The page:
Steve Jobs died yesterday.
I met Steve just once, in the early 1990’s,when as CEO of NeXT Computer he was visiting the trading room of O’Connor and Associates at the Chicago Board of Trade, where I was on the technology management team, to see how we were using the sleek, innovative and very powerful NeXT workstations for our securities trading business. (Jobs founded NeXT in the late 1980’s after being forced out of Apple, to which he returned in the late 1990’s.) What I recall of that morning meeting was his intensity, curiosity and delight that the NeXT workstation, originally developed for the education market, had found a home in the hurly-burly world of securities trading.
He belongs in a select group of people who in the last century have had an impact on nearly everything we do (think Henry Ford, the Wright brothers, Thomas J. Watson, and yes, Bill Gates, among others). Ninety million people have bought an iPhone, countless others iPods, iPads and Macs. His genius was the ability to make something very complicated under the skin into something simple, beautiful, intuitive and fun.
His commencement speech at Stanford University in 2005 seems eerily prophetic today. “Remembering that I’ll be dead soon is the most important tool I’ve ever encountered to help me make the big choices in life. Remembering that you are going to die is the best way I know to avoid the trap of thinking you have something to lose. No one wants to die. Even people who want to go to heaven don’t want to die to get there. Yet death is the destination we all share. Your time is limited, so don’t waste it living someone else’s life.”
Steve Jobs was not a Christian, but by all accounts he was a man dedicated to his family and his Buddhist faith. We can learn something from him.
Coincidentally, this morning I received the weekly email column from John Shelby Spong, retired Episcopal Bishop of Newark, New Jersey. In it he remembered a woman named Phyllis, who lived in a public housing project in Stoneleigh, a village near Coventry, England. Well into her eighties, Phyllis lovingly tended a small 18” by 36” garden in front of her apartment complex, what the British refer to as “alms housing.” According to Spong, “She dug up that tiny piece of ground each year and planted flowers chosen so that there would be something blooming from the spring through the fall. She tended the garden with care, weeding it and watering it daily. It beautified this sidewalk along which many citizens of the village walked each day.”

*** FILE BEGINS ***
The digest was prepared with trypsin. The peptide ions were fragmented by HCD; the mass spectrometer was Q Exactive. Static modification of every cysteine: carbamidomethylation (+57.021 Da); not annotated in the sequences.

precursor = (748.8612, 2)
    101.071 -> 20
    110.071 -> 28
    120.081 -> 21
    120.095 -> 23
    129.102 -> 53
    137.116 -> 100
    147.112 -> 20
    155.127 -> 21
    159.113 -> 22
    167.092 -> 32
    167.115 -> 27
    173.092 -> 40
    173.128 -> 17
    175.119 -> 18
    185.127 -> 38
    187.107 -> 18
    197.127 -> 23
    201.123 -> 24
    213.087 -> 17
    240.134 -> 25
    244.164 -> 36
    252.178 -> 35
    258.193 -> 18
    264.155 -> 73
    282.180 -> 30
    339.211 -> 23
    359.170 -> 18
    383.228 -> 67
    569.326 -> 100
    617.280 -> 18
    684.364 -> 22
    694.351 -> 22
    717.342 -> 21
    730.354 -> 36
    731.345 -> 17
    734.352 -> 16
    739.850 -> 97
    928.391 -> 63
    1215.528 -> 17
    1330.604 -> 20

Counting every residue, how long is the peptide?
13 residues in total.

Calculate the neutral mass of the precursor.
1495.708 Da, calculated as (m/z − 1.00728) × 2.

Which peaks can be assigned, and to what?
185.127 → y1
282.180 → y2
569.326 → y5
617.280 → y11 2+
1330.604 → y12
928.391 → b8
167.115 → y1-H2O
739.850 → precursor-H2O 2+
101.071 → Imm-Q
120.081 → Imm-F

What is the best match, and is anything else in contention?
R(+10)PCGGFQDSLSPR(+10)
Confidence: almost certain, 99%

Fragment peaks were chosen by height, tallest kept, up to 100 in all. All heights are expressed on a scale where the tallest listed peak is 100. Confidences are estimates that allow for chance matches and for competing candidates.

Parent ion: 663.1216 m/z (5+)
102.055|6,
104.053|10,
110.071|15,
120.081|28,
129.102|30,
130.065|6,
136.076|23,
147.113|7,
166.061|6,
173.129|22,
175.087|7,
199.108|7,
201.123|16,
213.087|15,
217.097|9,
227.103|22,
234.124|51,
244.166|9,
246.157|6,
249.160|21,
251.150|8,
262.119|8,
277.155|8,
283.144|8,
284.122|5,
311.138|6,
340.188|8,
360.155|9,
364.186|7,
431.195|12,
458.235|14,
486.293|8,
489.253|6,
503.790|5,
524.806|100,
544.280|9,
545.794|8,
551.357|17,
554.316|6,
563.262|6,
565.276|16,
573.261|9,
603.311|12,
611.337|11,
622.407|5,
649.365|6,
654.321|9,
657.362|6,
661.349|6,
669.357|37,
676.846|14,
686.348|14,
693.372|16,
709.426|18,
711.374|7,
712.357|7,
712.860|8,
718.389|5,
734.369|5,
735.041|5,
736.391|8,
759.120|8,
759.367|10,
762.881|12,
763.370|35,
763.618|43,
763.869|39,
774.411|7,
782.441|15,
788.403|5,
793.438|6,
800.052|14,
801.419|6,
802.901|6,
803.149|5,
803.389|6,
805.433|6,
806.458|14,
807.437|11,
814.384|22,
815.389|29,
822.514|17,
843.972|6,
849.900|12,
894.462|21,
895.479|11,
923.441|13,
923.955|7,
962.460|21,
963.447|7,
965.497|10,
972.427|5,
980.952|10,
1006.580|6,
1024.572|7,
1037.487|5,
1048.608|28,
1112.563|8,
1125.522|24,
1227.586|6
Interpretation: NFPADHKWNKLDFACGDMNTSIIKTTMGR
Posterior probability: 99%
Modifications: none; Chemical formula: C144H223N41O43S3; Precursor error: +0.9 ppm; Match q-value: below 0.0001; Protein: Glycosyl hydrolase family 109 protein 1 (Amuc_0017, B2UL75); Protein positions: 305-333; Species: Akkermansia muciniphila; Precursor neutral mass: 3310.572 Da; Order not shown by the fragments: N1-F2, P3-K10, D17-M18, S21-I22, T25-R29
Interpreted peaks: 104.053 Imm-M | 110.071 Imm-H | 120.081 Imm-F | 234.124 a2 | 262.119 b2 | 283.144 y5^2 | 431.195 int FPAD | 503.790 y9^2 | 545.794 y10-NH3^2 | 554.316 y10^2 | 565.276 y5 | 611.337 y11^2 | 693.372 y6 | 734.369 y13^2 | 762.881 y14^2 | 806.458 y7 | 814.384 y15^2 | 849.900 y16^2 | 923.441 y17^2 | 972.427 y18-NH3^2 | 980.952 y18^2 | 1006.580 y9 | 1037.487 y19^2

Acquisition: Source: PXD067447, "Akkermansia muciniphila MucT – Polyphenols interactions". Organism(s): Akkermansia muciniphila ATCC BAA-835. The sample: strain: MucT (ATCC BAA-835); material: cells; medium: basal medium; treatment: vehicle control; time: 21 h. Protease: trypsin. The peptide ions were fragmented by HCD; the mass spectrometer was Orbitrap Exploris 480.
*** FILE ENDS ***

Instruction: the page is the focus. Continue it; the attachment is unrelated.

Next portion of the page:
Spong continued, “Here was an elderly woman, with very little of this world’s goods, making a gift to her village, a wonder for all to enjoy. This garden illustrated for me that every person, no matter how modest, has a gift to give.”
We can learn something from Phyllis.
When Steve Jobs unveiled the brand new Macintosh computer in 1984, the little computer with a built-in handle displayed the words “insanely great” in a cursive font, something unprecedented in its day. (To watch go to http://www.youtube.com/watch?v=-FeteO40nRQ) And when you stop to think about it, isn’t that what God is calling us to be? Insanely great in our own way, big or small?
We can’t all be Steve Jobs, but we can all be like Phyllis, insanely great in the way God made us and calls us to be.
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